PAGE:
If laws produced virtue, we’d all have halos. In reality laws sometimes produce next to nothing, at least initially. Case in point: the 2014 Data Act. That well-intentioned piece of legislation was supposed to bring transparency by having agencies adopt uniform standards for tagging spending data. But as implemented, it’s not working out that way. Those pesky Government Accountability Office auditors checked out the data posted at USAspending.gov.
As National Cybersecurity Assessment and Technology Services lead at the Homeland Security Department’s National Protection and Programs Directorate, Cameron Dixon has been close to the six Binding Operational Directives coming from DHS in recent years. One gives agencies 30 days to fix cyber vulnerabilities identified by DHS scanning. The latest, from mid-October 2017, gives agencies 120 days to set a plan for the minimum implementation of the DMARC email authentication standard.
“We’re creative, determined, and passionate. We’re artists, linguists, cartographers, logistics experts and analysts. We’re also everyday people.”Thus the intelligence community describes itself on its newest website, intelligence.gov. The optimistic, folksy site, rich with great photography, opened this week. It’s a little buggy still. Each page has “intel.gov” in the upper-left corner, a URL that doesn’t work. Mostly the site is an illustrated set of links to component agencies’ own websites.
Muck Rack makes it simple to find people, tweets, or articles that mention any name, keyword, company, hashtag etc. We've compiled this guide to help you make the most of your search.
Selecting a term
Start searching tweets, articles from media outlets, articles mentioned in tweets, journalists'
names, titles and bios with some suggested searches:
Companies or Topics (e.g. iPhone, Microsoft)
Phrases (e.g. "cloud computing") — use quotes to keep the terms together
Twitter handles (e.g. @username) — returns those who have mentioned or replied to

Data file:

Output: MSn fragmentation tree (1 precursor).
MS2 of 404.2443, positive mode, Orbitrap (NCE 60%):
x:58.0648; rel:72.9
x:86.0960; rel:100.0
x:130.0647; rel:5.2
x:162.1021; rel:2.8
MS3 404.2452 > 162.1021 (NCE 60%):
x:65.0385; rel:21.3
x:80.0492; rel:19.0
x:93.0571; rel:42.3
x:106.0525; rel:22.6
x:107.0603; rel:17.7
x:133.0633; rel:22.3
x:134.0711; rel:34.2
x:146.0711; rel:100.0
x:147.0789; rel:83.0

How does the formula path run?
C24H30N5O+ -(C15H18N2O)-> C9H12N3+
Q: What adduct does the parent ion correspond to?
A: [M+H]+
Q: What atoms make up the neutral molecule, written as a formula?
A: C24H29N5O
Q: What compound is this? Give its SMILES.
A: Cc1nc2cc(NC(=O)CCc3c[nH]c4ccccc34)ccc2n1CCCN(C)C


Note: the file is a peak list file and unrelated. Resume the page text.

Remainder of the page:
Names (e.g. "David Pogue")
Hashtags (e.g. #sxsw, #london2012)
Bio details (e.g. vegan, Olympics, father)
Muck Rack's Advanced Search allows for many boolean operators.
Find results that mention multiple specified terms, use AND or
+. For example, ensure each result contains both Elon Musk and Mark Zuckerberg by
searching Musk AND Zuckerberg or Musk + Zuckerberg.
Use the operators OR or , to broaden your search when you'd like either of
multiple terms to appear in results. (This is the default behavior of our search when no operators
are used). For example, results will contain either cake or cookie by searching cake OR cookie or cake,cookie
Use NOT or - to subtract results from your search. For
example, searching Disney will yield results about the Walt Disney Company as well as Walt Disney
World Resort. To exclude mentions of Disney World, search for Disney -World or Disney
When using one of these operators with a phrase, enclose it in quotation marks. For example, you can
find results about smartphones excluding Apple's iPhone 4S by searching smartphone -"iPhone
Exact case matching or punctuation
If you're searching for a brand name or keyword that relies on specific punctuation marks or capitalization, you can
find results that match your exact query by adding matchcase: before the keyword you're searching for, like matchcase:E*TRADE .
Use parentheses to separate multiple
boolean phrases. For example, to find journalists talking about having fun in Disney World or
Disneyland, search for ("disney world" OR disneyland) AND fun.
An asterisk can be used to search for any variation of a root word truncated by the asterisk. For example, searching for admin* will return results for administrator, administration, administer, administered, etc.
A near operator is an AND operator where you can control the distance between the words. You can vary the distance the near operation uses by adding a forward slash and number (between 0-99) such as strawberries NEAR/10 "whipped cream", which means the strawberries must exist within 10 words of "whipped cream".